Thursday, 5 March 2020

Warwickshire Avon - Pandemics and Panspermatism

Run, run, run for the hills the COVID-19 or Coronavirus is going to catch up with you sooner or later according to the worlds media.Panic buying of hand wash, even bog roll apparently.

I myself have replenished the Vodka, Whiskey and Rum optics because alcohol is a sure why of killing this flu like virus that apparently if it takes hold and turns in to a pandemic, will wipe out half the worlds population, or at least the walking dead which are at risk when they catch anything, anyway.

Which to be fair might not be a bad thing, could well free up some well needed hospital beds  .Heck the bloke that nicks work colleague Lee's parking space most mornings, better watch his back.

I jest, avoid crowded places, forgot eating that bat broth for a while, heck wash your hands after using the toilet, oh and  and make sure you sing 'Happy Birthday' to yourself TWICE to make sure the 30 seconds elapses enough time to wash away all traces of this killer. As I type this Coronavirus Cases: 95,509, Deaths: 3,286, Recovered:53,689. In the UK, well, nothing of note yet.

Now we have just commemorated the centenary of the Great Flu Pandemic of 1918, which lasted only a few months but claimed 50 million to 100 million lives worldwide, including 675,000 in the United States. That pandemic remains a benchmark, and many commentators have rushed to compare it to the current coronavirus outbreak.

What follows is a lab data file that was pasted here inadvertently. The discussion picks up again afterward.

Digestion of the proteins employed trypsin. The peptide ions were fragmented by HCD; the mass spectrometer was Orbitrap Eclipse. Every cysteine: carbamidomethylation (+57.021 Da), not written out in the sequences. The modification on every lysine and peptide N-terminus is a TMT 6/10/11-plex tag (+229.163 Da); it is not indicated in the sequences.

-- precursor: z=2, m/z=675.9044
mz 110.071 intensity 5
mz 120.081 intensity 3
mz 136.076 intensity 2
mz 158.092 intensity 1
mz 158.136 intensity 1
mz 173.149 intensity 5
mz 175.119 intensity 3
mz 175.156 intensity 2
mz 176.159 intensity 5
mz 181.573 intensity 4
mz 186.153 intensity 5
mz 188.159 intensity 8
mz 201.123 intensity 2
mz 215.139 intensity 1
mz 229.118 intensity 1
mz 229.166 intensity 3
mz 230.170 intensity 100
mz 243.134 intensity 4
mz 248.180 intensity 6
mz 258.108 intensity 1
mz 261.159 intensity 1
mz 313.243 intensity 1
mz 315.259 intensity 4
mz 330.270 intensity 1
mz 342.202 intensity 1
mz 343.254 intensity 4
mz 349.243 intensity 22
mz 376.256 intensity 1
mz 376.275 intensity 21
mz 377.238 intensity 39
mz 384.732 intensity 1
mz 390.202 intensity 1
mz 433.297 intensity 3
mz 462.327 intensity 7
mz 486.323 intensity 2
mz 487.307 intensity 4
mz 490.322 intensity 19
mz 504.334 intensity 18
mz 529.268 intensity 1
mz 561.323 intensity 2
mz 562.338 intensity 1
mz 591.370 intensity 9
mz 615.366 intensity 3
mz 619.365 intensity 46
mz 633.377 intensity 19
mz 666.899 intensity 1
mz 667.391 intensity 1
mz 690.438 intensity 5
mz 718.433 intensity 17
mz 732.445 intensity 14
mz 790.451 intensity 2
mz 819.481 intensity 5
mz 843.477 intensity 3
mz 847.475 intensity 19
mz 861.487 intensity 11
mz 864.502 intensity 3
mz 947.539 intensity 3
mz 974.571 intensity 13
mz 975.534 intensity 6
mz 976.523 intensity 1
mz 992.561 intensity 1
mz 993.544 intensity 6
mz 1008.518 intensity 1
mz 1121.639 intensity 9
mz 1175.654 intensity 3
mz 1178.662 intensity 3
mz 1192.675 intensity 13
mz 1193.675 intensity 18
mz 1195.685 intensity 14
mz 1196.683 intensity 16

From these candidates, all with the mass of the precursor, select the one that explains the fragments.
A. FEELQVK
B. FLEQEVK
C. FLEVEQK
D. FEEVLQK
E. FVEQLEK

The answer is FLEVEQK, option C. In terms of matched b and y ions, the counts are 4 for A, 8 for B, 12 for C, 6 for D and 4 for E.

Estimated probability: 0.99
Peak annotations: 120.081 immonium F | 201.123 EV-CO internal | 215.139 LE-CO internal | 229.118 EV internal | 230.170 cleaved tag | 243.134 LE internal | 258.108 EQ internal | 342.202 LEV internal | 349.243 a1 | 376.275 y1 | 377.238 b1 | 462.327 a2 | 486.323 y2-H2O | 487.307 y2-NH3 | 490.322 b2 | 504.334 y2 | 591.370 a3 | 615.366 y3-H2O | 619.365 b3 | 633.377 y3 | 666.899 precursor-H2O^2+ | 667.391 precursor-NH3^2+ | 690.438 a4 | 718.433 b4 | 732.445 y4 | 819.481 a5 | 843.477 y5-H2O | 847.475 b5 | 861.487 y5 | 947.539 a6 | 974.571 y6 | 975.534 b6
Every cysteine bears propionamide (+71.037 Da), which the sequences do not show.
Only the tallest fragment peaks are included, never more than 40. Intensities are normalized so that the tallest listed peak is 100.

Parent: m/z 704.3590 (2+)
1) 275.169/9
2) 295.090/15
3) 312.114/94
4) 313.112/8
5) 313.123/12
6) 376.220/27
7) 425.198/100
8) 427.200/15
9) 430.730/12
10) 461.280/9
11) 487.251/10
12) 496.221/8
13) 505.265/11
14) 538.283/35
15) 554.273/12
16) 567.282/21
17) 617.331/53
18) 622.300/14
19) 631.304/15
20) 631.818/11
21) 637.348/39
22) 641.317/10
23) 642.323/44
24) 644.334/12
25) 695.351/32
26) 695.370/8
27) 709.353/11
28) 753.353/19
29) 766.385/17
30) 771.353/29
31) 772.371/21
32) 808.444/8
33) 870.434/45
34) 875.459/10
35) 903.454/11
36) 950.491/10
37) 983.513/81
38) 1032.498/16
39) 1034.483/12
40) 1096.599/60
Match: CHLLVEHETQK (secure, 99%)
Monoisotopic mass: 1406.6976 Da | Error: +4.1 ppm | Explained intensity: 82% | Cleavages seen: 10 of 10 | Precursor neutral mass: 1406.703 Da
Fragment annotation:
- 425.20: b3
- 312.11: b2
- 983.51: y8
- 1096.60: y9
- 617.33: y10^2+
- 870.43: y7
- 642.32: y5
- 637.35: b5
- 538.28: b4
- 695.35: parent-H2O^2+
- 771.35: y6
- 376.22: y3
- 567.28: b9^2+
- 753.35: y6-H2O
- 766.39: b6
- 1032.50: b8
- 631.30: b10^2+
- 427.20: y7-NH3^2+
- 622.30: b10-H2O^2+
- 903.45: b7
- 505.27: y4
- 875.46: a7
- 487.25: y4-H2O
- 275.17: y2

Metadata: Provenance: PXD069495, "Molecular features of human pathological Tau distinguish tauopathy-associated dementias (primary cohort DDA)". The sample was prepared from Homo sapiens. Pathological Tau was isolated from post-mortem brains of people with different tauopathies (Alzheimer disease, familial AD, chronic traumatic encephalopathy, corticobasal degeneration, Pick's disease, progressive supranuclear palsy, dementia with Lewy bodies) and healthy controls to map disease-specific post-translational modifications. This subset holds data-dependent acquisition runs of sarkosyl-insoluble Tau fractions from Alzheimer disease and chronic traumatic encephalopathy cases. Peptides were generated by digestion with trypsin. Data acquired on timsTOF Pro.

What’s most striking about these comparisons, though, is not the similarities between the two episodes, but the distance that medicine has travelled in the intervening century. Whatever happens next, it won’t be a second 1918.

Today we live in a world that is flooded with antibiotics. And although there is concern that bacteria are becoming ever more resistant to them, antibiotics remain an overwhelmingly powerful tool to treat secondary bacterial pneumonia. Early case reports describe these infections in COVID-19 patients, and we have every reason to believe that for many, though sadly not all, antibiotics will provide a cure.


We also have another class of drugs available today: antivirals, which directly target the virus responsible for a disease. There are at least four approved antiviral medications, some given orally and others intravenously.

They are not as effective as we would like, but they have been given to a number of very sick COVID-19 patients. Whether those antiviral medications or the antibiotics that are often given in tandem are responsible for successful outcomes is hard to determine. But we have options that were simply undreamed of a century ago.

The advent of modern hospitals, intensive-care units, and medical specialists have changed the response to disease over the past century. During the 1918 influenza pandemic, hospitals offered very few treatments, and many patients were crowded into shared wards where dozens or even hundreds of other people lay coughing, separated from one another by only a flimsy cotton sheet


So basically those already knocking on deaths door best stay inside, the others, just carry on as normal, I personally have enjoyed the psychedelic visual displays the worlds media have used to show the virus in its raw form.

So anyway, back to fishing.

So tickets booked a while a go for the 'Big One' fishing show, an excited 8 year old , money no doubt to be extracted from ones wallet, where if there is cash in it, it doesn't last very long in there. The fingers on ones coffers come from here there and everywhere these days.

To be honest I'm not usually one for these sort of shows especially with a fidgety nipper in tow who can go from being engrossed to bored within seconds.